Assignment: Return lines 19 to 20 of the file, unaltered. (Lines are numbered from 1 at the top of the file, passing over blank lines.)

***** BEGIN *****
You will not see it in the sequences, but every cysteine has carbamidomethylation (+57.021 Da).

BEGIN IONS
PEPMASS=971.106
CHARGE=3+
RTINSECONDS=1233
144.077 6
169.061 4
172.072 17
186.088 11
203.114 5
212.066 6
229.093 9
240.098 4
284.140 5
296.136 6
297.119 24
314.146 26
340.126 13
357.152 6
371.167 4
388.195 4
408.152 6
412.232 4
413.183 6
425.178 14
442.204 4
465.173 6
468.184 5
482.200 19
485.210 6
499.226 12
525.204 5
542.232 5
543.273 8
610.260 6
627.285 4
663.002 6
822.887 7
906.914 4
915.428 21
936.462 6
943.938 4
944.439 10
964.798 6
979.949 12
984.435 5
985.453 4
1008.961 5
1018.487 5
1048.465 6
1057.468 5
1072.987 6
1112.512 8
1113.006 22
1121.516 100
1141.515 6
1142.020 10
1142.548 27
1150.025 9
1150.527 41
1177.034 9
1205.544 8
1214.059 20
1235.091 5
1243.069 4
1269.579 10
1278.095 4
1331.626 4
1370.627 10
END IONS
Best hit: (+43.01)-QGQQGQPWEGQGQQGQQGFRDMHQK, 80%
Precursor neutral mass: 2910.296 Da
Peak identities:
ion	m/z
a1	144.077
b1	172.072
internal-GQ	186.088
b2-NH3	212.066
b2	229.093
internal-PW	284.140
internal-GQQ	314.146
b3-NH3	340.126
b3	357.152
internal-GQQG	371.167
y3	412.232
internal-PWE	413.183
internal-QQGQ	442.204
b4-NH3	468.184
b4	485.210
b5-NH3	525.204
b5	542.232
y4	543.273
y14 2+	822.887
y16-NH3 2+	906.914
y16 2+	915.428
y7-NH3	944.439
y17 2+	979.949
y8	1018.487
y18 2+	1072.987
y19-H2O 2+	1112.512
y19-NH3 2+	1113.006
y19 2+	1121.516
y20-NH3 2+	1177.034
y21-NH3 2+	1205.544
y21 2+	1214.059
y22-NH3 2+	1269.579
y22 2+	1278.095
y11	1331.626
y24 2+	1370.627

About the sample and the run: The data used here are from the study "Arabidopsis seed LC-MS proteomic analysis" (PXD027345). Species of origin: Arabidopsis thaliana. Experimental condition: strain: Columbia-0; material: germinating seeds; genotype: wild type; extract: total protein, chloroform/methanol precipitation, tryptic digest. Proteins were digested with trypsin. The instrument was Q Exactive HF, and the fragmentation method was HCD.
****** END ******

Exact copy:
357.152 6
371.167 4